How Public Pensions Could Trigger The Next Financial Crisis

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Public pension funds continue to demonstrate their bottomless appetite for credit and related products. However, the repeated setting of new records for credit allocations isn’t the most interesting thing about this trend. One analyst suggests all these new credit allocations could bring about the next financial crisis because they will be very difficult to unwind when people finally ask for their money back in a few years.

Another massive jump in credit allocations from pensions

Canaccord Genuity analyst Brian Reynolds has been following pensions’ record-breaking credit allocations for quite some time. In a note last week, he said pensions were more than 90% of the way to setting yet another new record high for credit allocations in March—only half of the way through the month. If pensions continue allocating to credit products at that same clip in the second half of the month, we could see a very significant jump for the new record.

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Public Pensions

Among the pensions with new credit allocations earlier this month were the Pennsylvania Public School Employees' pension, the Texas Teachers' pension, and state pensions from Michigan, Massachusetts, Wisconsin, South Dakota, New Mexico, and Minnesota. Multiple other public pension funds also added to the growing pile of credit allocations this month, according to Reynolds.

Given that public pension funds are now the dominant investors around the globe, and the fact that agencies are scrambling to raise taxes to catch up on massive unfunded liabilities, he expects the credit boom to continue at least a few more years.

Concerns, but not for right now

He also explained why he's taking a middle-of-the-road view on concerns about the pension-driven credit boom. He highlighted the two opposite views he believes are both myths. One is that the record-high debt levels will cause the next crisis "soon," while the other suggests that no crisis will ever happen because unlimited debt is possible.

Reynolds noted that corporate credit has indeed hit a new high, but that has been true every year for the last 10 years. Thus, it doesn't necessarily indicate that the credit cycle is about to go bust any day now. He predicts the current credit cycle will grow for another three to five years. As a result, he believes concerns about an imminent disaster caused by record levels of debt are overblown, but that doesn't mean the markets are off the hook entirely.

He also explained why he disagrees with the other extreme view—that of infinite debt. This other extreme view comes from the Modern Monetary Theory, and Reynolds believes it is just as wrong as the expectation of disaster any minute now. He explained that MMT proponents believe the credit boom can go on indefinitely with higher and higher debt levels because it has already gone on longer than most were expecting "without major economic consequences."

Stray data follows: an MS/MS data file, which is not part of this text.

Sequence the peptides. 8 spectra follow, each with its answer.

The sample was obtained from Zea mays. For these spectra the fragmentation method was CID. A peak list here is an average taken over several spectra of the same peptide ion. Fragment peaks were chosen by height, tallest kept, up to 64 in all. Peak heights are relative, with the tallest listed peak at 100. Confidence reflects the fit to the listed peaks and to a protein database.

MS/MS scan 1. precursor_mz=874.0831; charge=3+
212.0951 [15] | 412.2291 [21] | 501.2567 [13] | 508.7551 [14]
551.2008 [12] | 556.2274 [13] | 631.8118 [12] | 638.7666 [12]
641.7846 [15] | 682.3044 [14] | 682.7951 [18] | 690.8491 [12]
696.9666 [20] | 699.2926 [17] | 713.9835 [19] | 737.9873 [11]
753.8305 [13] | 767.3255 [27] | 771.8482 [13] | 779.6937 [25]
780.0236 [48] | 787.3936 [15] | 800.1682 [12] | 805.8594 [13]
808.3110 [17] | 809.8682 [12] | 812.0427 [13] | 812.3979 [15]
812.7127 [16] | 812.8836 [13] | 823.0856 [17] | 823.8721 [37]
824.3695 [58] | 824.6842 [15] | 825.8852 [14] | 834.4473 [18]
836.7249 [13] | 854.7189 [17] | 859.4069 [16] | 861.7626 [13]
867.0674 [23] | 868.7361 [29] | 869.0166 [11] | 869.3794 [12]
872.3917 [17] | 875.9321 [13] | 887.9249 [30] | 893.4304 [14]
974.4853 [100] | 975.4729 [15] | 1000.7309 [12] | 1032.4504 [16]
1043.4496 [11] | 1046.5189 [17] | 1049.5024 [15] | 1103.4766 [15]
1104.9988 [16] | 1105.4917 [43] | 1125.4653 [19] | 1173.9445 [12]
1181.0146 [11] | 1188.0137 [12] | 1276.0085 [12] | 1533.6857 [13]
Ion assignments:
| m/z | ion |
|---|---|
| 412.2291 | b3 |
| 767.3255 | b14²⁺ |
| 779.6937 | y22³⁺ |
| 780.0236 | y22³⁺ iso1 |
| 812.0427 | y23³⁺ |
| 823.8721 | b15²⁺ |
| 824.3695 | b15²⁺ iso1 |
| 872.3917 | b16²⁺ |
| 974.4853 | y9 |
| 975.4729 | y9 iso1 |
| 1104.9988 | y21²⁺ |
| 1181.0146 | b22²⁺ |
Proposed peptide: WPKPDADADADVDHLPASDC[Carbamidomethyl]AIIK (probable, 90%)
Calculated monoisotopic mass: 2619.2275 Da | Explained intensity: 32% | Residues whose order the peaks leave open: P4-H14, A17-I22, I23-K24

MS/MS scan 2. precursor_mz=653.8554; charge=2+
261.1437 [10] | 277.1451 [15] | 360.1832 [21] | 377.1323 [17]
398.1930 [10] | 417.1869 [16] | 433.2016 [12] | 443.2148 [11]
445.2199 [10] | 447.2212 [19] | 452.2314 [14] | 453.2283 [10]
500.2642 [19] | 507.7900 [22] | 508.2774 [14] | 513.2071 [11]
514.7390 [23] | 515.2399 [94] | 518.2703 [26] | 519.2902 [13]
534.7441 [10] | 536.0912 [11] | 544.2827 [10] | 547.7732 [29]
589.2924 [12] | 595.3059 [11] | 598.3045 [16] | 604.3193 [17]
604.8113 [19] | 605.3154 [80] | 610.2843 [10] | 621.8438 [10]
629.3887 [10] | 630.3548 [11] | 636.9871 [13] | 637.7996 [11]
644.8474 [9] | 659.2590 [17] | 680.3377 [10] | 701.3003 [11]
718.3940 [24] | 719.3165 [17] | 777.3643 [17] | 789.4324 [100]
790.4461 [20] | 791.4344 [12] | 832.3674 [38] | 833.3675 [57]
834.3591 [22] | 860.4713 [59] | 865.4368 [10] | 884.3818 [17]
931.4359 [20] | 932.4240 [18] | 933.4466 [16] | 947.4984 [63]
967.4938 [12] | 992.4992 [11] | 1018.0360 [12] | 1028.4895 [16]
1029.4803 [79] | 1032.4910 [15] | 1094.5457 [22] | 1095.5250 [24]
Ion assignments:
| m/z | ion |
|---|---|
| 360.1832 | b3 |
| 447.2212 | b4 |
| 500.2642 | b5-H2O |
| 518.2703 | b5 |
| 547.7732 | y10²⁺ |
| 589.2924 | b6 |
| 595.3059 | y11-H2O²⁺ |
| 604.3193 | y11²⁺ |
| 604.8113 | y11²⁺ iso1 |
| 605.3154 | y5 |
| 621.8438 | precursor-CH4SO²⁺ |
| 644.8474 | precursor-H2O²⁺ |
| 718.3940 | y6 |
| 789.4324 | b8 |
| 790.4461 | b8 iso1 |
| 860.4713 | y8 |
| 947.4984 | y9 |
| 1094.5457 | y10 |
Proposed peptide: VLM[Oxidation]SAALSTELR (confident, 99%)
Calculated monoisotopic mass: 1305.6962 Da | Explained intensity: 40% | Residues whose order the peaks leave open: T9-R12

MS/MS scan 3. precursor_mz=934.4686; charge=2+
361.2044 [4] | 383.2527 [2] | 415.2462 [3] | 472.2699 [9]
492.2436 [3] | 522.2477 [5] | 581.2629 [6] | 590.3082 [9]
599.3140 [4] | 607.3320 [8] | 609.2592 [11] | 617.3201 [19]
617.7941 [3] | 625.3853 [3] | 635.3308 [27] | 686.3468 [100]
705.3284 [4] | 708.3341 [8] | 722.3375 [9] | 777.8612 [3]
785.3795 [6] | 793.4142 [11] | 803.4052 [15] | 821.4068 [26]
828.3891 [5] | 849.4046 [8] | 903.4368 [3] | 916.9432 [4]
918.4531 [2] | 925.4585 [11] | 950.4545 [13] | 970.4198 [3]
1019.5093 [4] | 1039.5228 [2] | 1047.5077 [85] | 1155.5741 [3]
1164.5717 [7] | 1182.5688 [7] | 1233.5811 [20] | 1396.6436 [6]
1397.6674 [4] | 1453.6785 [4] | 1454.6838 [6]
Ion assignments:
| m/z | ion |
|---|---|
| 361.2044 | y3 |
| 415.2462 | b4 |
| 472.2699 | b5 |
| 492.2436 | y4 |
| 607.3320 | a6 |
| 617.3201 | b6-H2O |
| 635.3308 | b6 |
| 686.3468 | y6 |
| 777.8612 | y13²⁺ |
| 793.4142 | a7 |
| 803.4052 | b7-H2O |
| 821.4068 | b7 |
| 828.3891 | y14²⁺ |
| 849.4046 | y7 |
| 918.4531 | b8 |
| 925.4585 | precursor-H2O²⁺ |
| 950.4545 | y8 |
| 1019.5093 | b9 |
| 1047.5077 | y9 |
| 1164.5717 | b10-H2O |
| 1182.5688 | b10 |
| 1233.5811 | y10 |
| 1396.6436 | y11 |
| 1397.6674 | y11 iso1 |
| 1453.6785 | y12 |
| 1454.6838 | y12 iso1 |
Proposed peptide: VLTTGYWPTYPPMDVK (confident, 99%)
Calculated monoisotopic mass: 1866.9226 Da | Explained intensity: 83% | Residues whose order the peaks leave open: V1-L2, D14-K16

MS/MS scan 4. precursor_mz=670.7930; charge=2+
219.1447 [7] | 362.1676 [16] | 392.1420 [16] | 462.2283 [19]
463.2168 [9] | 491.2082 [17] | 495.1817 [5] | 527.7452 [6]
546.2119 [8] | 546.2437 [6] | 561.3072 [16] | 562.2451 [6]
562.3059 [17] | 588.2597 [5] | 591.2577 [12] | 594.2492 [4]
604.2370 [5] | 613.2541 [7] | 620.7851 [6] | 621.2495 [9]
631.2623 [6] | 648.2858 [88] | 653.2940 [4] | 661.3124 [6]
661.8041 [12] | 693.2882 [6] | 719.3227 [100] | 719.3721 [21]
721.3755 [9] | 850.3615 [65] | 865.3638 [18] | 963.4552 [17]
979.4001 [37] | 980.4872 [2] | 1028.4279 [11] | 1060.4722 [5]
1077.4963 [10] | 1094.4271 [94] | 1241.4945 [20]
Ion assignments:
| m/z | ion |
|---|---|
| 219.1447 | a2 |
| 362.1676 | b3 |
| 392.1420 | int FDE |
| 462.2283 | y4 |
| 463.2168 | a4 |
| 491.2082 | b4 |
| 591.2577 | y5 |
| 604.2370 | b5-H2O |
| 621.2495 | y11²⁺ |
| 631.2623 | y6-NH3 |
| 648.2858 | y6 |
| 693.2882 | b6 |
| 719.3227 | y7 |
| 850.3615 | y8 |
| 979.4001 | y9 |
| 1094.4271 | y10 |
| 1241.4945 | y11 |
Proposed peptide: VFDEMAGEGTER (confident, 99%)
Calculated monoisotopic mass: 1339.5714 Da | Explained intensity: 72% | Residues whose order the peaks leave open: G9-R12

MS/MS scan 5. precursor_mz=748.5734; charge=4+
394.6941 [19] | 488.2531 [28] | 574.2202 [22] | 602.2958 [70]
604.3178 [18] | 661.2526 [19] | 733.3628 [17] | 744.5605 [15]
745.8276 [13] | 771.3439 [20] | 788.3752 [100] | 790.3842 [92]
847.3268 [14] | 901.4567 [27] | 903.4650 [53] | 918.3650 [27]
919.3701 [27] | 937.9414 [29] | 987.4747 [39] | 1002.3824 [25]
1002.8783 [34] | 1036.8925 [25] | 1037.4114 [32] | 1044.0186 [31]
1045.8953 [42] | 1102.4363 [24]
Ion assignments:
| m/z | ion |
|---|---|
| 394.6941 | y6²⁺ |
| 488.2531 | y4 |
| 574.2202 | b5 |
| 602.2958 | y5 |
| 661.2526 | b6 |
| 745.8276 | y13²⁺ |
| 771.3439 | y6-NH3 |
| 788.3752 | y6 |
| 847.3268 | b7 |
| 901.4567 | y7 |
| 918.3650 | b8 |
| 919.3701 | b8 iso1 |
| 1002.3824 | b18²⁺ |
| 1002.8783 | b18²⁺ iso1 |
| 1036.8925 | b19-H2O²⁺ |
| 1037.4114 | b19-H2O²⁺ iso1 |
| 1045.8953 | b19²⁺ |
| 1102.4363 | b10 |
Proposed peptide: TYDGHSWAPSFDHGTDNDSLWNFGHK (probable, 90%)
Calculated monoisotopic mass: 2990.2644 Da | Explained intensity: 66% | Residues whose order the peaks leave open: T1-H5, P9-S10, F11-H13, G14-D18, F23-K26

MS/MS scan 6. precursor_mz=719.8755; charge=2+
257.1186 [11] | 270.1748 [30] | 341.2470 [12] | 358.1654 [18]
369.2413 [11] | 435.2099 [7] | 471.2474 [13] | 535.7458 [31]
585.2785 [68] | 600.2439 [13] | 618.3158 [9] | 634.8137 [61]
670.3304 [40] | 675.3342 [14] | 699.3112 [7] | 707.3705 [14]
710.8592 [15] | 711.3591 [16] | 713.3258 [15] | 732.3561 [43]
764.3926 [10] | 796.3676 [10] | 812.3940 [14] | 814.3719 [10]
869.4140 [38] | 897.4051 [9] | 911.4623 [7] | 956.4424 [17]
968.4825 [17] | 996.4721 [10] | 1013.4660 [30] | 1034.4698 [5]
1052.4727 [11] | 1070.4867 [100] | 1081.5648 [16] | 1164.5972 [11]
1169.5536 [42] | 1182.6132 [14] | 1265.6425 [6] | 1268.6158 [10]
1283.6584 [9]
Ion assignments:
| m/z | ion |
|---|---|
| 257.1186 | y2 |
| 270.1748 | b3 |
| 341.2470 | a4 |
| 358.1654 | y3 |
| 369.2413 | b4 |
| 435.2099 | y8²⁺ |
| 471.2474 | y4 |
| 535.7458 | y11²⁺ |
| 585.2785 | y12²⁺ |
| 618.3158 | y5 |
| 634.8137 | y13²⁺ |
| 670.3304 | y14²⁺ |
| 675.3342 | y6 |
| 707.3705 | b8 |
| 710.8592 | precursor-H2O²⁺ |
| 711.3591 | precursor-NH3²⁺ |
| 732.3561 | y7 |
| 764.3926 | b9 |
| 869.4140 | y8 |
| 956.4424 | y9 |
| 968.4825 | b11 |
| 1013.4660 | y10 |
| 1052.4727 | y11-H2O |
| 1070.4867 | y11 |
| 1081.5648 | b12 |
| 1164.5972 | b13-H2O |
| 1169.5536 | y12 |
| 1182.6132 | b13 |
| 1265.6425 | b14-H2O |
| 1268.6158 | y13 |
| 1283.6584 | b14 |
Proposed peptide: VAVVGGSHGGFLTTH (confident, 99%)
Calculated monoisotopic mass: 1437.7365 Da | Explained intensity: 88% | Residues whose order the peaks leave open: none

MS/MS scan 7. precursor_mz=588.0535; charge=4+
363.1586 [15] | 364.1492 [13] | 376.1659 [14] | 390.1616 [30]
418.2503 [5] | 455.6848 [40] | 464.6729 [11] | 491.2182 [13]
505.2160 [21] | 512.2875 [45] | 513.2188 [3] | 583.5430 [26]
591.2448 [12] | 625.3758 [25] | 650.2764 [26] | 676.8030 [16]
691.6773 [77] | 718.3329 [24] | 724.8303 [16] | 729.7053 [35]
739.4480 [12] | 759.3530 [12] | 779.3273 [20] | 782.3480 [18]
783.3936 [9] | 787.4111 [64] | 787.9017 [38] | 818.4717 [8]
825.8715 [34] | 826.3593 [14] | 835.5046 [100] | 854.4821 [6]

Here's how the credit boom might end

In short, Reynolds does see an end to the current credit cycle, but he doesn't expect it any day now.

"We have often detailed how modern credit cycles have ended: a yield curve inversion marks a two-year M&A surge, then there is a 'run' on the shadow banking system similar to how there was a run on the banking system in the 1920s) ignited by people wanting to redeem cash-like products that in fact have poor liquidity," he explained.

It is this very issue he expects to cause the end of the current credit boom. He sees public pension funds leading the charge into disaster because they're among the largest investors in the world, and they're fueling the credit boom. In other words, when the market has finally had enough of financial engineering, things could essentially implode.

"In the meantime, this credit cycle is intensifying," he emphasized. "Month after month, public pension trustees continue to take record inflows and allocate them to credit and related products."

Financial engineering practiced by pensions could breed disaster

Reynolds also highlighted two main things about pensions' unfettered credit allocations. One is the sheer size of the allocations and the way the volume keeps growing. He said the fact that the market was already over 90% of the way to a new record less than halfway through March "bolsters our thought that this credit boom is likely going to persist and grow despite the record amount of debt outstanding."

"The second is the complexity of the financial engineering that these pensions are entering into," he explained. "When people want their money back at the conclusion of the next M&A cycle, most likely in 3-5 years, the above products will be extremely difficult to unwind, likely prompting yet another financial crisis."

This article first appeared on ValueWalk Premium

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